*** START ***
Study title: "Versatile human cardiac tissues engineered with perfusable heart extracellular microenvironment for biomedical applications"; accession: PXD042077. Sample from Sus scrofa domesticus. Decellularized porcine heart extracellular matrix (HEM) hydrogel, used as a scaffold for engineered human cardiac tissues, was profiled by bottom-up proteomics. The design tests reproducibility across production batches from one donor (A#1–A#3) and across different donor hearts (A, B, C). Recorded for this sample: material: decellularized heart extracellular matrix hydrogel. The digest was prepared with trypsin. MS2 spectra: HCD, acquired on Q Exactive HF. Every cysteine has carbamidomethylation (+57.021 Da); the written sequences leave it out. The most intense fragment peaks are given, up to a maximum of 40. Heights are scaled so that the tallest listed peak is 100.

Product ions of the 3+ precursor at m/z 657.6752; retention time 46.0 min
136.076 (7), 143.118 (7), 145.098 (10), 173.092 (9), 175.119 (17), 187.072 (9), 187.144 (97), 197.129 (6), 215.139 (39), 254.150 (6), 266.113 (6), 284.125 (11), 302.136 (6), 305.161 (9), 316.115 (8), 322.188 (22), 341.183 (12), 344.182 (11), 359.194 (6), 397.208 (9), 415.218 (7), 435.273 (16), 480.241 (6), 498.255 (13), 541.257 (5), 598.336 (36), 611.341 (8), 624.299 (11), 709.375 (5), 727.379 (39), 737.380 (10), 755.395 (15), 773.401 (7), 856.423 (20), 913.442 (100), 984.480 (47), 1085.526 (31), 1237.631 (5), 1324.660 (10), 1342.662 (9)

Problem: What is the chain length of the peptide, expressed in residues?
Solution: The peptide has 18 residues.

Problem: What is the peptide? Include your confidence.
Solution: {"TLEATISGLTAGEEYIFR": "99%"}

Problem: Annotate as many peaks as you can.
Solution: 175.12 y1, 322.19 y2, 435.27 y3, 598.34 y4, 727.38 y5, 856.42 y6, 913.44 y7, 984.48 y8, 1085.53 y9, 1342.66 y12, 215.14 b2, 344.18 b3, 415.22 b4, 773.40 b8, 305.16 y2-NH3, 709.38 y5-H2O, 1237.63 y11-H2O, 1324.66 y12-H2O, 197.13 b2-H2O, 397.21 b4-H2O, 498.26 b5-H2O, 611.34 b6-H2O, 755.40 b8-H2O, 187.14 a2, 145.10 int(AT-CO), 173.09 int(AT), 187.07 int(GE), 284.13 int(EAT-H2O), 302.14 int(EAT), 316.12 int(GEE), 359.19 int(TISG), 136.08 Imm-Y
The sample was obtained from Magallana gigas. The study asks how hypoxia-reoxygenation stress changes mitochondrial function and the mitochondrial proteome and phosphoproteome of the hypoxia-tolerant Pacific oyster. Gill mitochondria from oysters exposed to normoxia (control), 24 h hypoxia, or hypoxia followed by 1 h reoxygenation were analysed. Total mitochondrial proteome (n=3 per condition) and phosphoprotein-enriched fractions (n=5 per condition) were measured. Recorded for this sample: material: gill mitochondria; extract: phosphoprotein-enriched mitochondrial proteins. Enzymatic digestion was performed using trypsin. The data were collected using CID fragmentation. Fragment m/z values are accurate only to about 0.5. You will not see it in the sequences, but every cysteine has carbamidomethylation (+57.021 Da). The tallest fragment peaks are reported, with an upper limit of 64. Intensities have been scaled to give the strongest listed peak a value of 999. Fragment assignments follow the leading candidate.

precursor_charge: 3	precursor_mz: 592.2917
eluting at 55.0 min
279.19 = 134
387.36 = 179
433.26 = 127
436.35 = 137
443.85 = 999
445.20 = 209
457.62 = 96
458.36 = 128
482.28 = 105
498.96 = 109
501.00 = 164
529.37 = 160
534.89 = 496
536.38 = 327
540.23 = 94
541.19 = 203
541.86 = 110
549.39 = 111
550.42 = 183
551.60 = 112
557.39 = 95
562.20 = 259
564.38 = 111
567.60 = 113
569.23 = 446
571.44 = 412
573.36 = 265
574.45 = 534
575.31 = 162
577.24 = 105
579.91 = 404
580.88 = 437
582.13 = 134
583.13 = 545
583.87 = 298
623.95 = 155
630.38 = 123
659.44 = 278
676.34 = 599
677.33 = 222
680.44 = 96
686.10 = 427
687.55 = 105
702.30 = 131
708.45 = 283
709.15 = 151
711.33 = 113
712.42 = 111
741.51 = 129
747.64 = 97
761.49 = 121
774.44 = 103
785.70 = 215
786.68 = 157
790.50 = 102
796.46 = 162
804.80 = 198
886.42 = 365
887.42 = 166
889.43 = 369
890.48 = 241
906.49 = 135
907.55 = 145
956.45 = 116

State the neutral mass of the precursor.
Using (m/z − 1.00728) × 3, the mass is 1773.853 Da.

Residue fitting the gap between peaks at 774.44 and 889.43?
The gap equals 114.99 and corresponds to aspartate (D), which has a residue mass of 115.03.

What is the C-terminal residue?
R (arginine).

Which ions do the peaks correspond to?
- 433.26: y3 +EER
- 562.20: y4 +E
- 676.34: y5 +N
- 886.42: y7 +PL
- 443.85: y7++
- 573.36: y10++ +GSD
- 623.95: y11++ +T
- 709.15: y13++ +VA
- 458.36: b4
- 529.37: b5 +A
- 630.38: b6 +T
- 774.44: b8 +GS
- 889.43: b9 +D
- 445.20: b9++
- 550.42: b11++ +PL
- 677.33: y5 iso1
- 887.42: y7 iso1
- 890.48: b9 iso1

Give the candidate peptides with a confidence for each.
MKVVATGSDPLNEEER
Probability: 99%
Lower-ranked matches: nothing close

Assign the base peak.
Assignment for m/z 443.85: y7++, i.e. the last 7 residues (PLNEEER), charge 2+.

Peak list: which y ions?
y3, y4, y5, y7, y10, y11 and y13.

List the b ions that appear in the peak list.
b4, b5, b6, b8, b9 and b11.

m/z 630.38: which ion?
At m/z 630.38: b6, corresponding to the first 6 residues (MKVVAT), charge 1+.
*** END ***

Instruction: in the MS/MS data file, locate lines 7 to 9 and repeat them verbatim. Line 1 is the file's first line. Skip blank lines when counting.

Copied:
Solution: {"TLEATISGLTAGEEYIFR": "99%"}

Problem: Annotate as many peaks as you can.
Solution: 175.12 y1, 322.19 y2, 435.27 y3, 598.34 y4, 727.38 y5, 856.42 y6, 913.44 y7, 984.48 y8, 1085.53 y9, 1342.66 y12, 215.14 b2, 344.18 b3, 415.22 b4, 773.40 b8, 305.16 y2-NH3, 709.38 y5-H2O, 1237.63 y11-H2O, 1324.66 y12-H2O, 197.13 b2-H2O, 397.21 b4-H2O, 498.26 b5-H2O, 611.34 b6-H2O, 755.40 b8-H2O, 187.14 a2, 145.10 int(AT-CO), 173.09 int(AT), 187.07 int(GE), 284.13 int(EAT-H2O), 302.14 int(EAT), 316.12 int(GEE), 359.19 int(TISG), 136.08 Imm-Y